James A. Keene –
James A. Keene’s treatment of this interesting and unique history represents a deep and penetrating look at a subject that until recent years has been largely neglected by teachers and scholars. A large population of music teachers have taught and acted with only the vaguest of insights about those special teachers who have accepted the formidable job of introducing music to the children of the United States from the earliest colonial times to the present day.
The history of music education cannot have an independent existence, however, and is inextricably linked both to the history of education in this country as well as to the history of music as an art, both popular and high. Paralleling the history of education, music education is also the history of reform. Our founding fathers considered their efforts to be rooted in an idealism whether it be expressed in terms of religious or political liberty, and from such beginnings Americans have tended to regard themselves as reformers from that day to the present. It is less important to approve or disapprove of each reform than it is to observe the consistent efforts of Americans to cast aside the old way and adopt that which appears to be new and different. This national trait prevailed throughout the history of music education in America, resulting in our music educators changing methods and philosophies sometimes thoughtfully, and sometimes capriciously.
Parts of this history deal forthrightly with various historical and philosophical tendencies, while relating them to the prevailing thoughts and movements in music education. It was necessary for society to accept the idea of a general expansion of the school curriculum before the arts could gain a foothold as part of the school curriculum. And with each degree of acceptance, from the introduction of vocal music into the curriculum to the rise of instrumental music and a cappella choirs, negative as well as positive reactions germinated requiring continuing defenses of the art even though the practices were ordinarily extremely popular with the children, many of whom discovered their talent for the first time while others could and did develop an appreciation brought about by exposure and practice of the art form.
The nation’s music teachers as well as an educated public deserve to know and to understand something of the history of these struggles and accomplishments. Keene’s book traces this history with clarity and sensitivity.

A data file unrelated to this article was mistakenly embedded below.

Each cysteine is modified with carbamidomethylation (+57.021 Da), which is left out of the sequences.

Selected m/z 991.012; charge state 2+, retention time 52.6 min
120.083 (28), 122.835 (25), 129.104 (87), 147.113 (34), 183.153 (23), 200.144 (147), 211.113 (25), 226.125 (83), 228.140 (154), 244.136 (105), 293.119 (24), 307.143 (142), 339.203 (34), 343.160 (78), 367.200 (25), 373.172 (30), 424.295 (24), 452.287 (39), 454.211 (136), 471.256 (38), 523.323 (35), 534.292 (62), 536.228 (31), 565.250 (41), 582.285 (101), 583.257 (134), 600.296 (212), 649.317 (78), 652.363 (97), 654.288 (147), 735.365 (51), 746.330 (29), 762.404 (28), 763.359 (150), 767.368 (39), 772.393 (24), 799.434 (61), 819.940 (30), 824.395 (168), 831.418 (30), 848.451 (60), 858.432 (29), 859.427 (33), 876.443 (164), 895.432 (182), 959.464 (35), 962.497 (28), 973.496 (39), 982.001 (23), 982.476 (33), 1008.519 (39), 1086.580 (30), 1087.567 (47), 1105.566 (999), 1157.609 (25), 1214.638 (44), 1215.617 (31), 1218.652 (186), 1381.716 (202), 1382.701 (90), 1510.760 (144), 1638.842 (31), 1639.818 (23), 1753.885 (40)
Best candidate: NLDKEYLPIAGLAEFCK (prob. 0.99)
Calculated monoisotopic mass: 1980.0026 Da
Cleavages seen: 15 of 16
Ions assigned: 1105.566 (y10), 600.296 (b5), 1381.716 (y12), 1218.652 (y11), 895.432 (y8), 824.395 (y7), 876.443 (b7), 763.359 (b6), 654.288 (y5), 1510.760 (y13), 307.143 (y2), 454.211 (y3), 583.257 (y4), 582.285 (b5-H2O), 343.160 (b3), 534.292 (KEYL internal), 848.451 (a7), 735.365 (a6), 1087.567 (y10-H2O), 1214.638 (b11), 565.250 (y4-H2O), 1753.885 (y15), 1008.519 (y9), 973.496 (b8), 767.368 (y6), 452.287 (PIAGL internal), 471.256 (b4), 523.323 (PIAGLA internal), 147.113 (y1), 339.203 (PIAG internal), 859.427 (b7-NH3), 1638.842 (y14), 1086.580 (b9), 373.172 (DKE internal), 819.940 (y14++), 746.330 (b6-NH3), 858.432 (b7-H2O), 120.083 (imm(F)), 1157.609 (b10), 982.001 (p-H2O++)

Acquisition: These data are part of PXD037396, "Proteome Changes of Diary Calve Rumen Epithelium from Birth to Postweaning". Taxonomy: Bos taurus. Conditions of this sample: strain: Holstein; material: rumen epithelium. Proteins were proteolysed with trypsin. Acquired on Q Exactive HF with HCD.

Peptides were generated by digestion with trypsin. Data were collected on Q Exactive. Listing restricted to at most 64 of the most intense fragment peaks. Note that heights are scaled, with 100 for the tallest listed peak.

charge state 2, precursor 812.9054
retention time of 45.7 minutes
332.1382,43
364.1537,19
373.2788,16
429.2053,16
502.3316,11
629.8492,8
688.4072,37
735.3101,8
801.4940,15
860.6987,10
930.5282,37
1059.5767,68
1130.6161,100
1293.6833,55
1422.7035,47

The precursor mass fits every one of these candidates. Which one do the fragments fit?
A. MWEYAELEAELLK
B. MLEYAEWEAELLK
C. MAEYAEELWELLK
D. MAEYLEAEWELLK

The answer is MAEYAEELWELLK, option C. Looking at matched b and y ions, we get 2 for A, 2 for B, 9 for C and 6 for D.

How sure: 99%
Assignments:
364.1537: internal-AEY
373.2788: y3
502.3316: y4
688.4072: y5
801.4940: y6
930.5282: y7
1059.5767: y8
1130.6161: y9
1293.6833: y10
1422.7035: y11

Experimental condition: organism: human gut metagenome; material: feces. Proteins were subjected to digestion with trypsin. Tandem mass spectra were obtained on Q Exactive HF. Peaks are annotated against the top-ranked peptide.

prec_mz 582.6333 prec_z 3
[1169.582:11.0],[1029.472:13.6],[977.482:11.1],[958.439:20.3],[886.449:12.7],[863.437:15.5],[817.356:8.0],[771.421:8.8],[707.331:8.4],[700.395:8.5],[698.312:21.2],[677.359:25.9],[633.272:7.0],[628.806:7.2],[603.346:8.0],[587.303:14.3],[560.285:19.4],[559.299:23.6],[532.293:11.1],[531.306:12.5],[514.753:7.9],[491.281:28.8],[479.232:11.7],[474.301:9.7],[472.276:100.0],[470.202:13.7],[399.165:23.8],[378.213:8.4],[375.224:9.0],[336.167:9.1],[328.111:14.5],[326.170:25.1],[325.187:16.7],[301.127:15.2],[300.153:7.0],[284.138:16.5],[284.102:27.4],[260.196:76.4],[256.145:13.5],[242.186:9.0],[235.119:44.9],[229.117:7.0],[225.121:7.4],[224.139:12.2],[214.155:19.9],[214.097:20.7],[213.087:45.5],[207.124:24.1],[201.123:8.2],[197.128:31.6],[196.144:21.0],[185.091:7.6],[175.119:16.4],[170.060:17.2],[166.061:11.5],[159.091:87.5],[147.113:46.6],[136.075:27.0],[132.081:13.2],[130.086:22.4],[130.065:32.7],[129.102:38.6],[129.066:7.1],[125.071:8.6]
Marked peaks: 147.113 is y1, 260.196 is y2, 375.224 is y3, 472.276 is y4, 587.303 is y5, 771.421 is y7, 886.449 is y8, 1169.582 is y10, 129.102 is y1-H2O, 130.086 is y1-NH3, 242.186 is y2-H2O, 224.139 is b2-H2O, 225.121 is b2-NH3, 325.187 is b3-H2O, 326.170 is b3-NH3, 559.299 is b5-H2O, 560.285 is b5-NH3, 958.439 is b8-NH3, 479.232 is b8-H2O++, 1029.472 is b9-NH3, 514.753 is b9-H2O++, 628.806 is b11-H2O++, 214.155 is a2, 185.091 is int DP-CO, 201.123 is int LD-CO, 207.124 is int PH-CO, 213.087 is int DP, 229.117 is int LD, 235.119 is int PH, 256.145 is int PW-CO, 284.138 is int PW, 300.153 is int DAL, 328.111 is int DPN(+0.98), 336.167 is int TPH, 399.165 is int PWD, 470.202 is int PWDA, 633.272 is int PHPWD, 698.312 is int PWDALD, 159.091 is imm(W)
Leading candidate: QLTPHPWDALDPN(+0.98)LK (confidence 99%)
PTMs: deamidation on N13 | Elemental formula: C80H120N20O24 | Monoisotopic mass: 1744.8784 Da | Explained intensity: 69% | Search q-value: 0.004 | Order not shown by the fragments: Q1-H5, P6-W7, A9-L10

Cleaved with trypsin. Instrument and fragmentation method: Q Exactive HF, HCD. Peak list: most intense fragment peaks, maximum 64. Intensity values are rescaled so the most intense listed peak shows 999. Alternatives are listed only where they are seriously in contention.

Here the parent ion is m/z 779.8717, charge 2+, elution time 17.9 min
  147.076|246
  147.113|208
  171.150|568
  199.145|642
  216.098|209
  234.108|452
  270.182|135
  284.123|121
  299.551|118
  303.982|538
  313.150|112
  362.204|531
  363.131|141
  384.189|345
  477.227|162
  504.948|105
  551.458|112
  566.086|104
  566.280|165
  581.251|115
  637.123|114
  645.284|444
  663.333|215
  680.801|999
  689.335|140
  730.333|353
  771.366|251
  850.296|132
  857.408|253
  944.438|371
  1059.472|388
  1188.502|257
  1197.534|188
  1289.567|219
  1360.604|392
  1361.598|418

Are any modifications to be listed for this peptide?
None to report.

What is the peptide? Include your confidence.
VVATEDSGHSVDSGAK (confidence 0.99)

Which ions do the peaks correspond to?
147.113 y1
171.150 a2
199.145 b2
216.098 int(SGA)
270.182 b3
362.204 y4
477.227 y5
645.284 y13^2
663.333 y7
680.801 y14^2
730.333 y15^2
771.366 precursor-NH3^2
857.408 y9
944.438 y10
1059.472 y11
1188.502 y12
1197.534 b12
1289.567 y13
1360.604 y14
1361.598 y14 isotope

“The tremendous amount of information gathered by the author makes this an extremely valuable work. No one else has accomplished as much. Keene’s scholarly treatment of the very complex story of music education in the United States will stand for many years as the standard source of reference.” ALLEN P. BRITTON, Dean Emeritus, School of Music, University of Michigan
“Tripled with a highly readable writing style, a meticulous treatment of the subject matter along with an excellent chapter-by-chapter series of bibliographic notes, this book will stand as the standard source of reference for the historical foundations of music education in the United States. . . a truly impressive undertaking.” INTERNATIONAL TRUMPET GUILD JOURNAL.
“Keene’s history of American music education is well known to music education majors at numerous universities. The merit given it is well deserved. Keene is precise yet thorough, comprehensive yet accessible. The book is not a difficult read, and leaves the reader well informed.. . .” R. Adams, Amazon.com
James A. Keene has served as professor of music and chairman of the Music Departments at Western Illinois University and Mansfield State University in Pennsylvania and as a faculty member at the University of Vermont and Montana State University. He received degrees from the Eastman School of Music, Wayne State University, and the University of Michigan. He is the author of numerous articles in music journals, served as editor of The Vermont Music News and Music Chairman of the Vermont Council on the Arts. He has performed as a violin and viola soloist, in chamber music, and as a conductor. In addition to the History of Music Education in the United States, he is the author of Music and Education in Vermont, 1700-1900, andGiants of Music Education to be published by Glenbridge Publishing Ltd. in 2010.
Paper 434 pages, 6×9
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